Sherry v. McKinley,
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99 U.S. 496 (1878)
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U.S. Supreme Court
Sherry v. McKinley, 99 U.S. 496 (1878)
Sherry v. McKinley
99 U.S. 496
ERROR TO THE SUPREME COURT
OF THE STATE OF TENNESSEE
The rulings in De Treville v. Smalls, 98 U. S. 517, and in Keely v. Sanders, supra, p. 441, reaffirmed.
This is a bill filed by McKinley and others in the Chancery Court of Shelby County, Tennessee, and for the purposes of the case, it was conceded that they were the owners of two lots of ground near Memphis in that county prior to the tax sale thereof, June 22 and June 25, 1864, under the act of Congress for the collection of direct taxes in insurrectionary districts
within the United States and for other purposes and the acts amending the same. Tax sale certificates in due form were granted by the commissioners to Sherry, the purchaser at said sale. The complainants alleged that the sales were null and void because the said acts of Congress were unconstitutional; that the assessment was excessive; that the commissioners put the act in force before the military occupation of the whole of said county by the United States; that the sales were not sufficiently advertised; and that although the day fixed in the advertisement was June 13, 1865, the lots were not in fact sold until the 22d and 25th of that month. The bill prayed that the sales be set aside. The defendants answered. The court passed a decree in conformity with the prayer of the bill. The supreme court, on appeal, decreed that the tax commissioners in making the sales did not follow the acts of Congress in this, that the military authority of the United States was not established throughout the county of Shelby when they entered upon the discharge of the duties of their office; that the sales were therefore void; that the certificates be cancelled and held for naught; that the possession of the property be restored to the complainants; and that an account of the rents and profits be taken. Thereupon Sherry sued out this writ of error.
MR. JUSTICE STRONG delivered the opinion of the Court.
Most of the questions presented in this record received our consideration in Keely v. Sanders, supra, p. 99 U. S. 441, to which we refer. We shall not repeat what was there said. The sole ground upon which the supreme court of the state rested its decree declaring the tax sales to be invalid was that the military authority of the United States had not been established throughout the County of Shelby when they took place, and therefore that the lots were not then subject to sale according to the provisions of the act of Congress. That this ground cannot be maintained we held in the former case.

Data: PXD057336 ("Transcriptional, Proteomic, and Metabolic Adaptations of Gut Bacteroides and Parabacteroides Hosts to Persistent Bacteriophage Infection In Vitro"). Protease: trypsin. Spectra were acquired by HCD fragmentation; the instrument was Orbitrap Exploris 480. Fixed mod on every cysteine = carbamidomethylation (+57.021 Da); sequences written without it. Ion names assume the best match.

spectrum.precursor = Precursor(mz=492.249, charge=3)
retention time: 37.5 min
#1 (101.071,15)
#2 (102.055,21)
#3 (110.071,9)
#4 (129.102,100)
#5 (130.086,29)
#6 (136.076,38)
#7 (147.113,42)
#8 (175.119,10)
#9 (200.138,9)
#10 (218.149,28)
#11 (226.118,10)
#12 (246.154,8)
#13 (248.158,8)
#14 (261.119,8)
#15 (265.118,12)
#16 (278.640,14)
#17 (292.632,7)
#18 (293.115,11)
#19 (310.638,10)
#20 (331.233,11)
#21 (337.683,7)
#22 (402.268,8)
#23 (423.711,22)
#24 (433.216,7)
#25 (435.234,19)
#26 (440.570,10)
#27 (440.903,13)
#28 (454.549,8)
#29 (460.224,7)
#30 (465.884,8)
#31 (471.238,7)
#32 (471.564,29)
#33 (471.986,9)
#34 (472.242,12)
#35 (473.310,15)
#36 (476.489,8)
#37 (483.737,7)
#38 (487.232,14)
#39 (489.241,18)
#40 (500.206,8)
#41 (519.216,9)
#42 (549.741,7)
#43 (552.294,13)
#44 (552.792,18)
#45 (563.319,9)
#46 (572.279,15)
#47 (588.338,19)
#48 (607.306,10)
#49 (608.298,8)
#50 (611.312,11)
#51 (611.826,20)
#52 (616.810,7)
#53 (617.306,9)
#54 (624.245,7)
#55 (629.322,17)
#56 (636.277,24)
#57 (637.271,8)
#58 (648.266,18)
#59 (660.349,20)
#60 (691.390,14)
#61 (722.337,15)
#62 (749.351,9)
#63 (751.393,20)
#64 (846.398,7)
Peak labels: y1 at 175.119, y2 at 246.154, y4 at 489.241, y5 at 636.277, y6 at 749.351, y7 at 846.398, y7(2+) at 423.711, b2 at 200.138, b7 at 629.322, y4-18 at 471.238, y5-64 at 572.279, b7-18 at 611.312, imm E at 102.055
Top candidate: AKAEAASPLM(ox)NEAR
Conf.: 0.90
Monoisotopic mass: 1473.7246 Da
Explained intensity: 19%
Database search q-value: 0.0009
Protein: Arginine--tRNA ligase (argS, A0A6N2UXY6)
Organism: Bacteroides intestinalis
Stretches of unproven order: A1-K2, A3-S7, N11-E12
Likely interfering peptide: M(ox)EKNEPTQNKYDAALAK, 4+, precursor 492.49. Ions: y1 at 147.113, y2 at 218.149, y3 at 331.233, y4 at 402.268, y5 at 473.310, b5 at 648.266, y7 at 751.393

That both the lots were subject to the tax and that it had not been paid or they redeemed is not controverted. It is also in evidence, and not denied, that the commissioners gave a
certificate of sale of each of the lots to Sherry, the purchaser. What the effect of that certificate is we determined in Keely v. Sanders, as also in De Treville v. Smalls, 98 U. S. 517. If it be suggested (though it has not been during the argument) that the sale of lot 32 was of a different lot from that claimed by the complainants, it may be replied that the suggestion is in conflict with the proof.
It is true it was mentioned as "part of Manly tract," which was an obvious mistake that could have misled no one, for there was no such tract, and the remaining portion of the description clearly identified the property. It was as follows: "Lot 32. . . . Six and fifty-eight one-hundredths acres (6 58/100) assessed to heirs of McKinley (the complainants) in 1860. Fifth civil district (country)."
It is a fair presumption that the description was taken from the state assessment of 1860, and followed it, since there is no evidence to the contrary. The number and the designation of owners are correct. No doubt the description would be sufficient in a deed, since it afforded the owners the means of identification and could not have misled them. Cooley, Const.Lim. 282.
The objection that the sales were not sufficiently advertised is met in the cases we have heretofore decided. But in truth they were advertised four weeks before they were made. The tax sales in the district were advertised to commence on the 13th of June, and to continue from day to day until all the lands not redeemed from forfeiture were sold. The sales of the lots now in controversy were made confessedly more than a month after they had been advertised for sale. Lorain v. Smith, 37 Ia. 67.
It is to be presumed that the sales were adjourned from day to day until June 25. At most, there was but an irregularity which the act of 1863 rendered ineffective to defeat the title of the purchaser.
The judgment of the supreme court will be reversed and the record remitted with instructions to order a dismissal of the bill, and it is
MR. JUSTICE FIELD dissented.